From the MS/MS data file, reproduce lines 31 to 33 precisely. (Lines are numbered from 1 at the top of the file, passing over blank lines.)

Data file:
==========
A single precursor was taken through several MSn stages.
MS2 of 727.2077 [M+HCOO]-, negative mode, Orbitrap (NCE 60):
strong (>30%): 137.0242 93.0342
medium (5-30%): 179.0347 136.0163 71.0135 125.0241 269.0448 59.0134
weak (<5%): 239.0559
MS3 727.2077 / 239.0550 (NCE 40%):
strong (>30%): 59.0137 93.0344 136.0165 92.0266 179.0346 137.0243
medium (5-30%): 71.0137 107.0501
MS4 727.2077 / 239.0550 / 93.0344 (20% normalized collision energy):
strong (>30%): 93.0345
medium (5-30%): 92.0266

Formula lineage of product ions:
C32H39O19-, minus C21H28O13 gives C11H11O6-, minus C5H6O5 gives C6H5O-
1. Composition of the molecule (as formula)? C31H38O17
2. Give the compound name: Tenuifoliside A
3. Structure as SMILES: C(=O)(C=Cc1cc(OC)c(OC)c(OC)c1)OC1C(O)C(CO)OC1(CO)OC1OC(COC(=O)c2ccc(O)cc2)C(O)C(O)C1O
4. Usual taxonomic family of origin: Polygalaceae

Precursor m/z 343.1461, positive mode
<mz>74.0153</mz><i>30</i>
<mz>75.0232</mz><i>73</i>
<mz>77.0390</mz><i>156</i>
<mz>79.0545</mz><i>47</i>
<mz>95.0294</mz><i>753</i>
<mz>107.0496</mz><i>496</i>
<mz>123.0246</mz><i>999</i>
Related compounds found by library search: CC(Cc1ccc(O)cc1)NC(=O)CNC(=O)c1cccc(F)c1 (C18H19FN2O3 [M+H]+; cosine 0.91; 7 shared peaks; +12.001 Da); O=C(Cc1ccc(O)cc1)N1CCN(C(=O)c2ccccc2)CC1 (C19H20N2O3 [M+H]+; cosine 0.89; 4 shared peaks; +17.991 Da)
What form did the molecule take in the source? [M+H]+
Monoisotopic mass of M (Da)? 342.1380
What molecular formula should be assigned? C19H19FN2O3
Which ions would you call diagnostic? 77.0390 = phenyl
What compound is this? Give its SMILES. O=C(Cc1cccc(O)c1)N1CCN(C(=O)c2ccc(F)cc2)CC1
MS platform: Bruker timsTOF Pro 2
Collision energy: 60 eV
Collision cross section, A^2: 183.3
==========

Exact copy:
What compound is this? Give its SMILES. O=C(Cc1cccc(O)c1)N1CCN(C(=O)c2ccc(F)cc2)CC1
MS platform: Bruker timsTOF Pro 2
Collision energy: 60 eV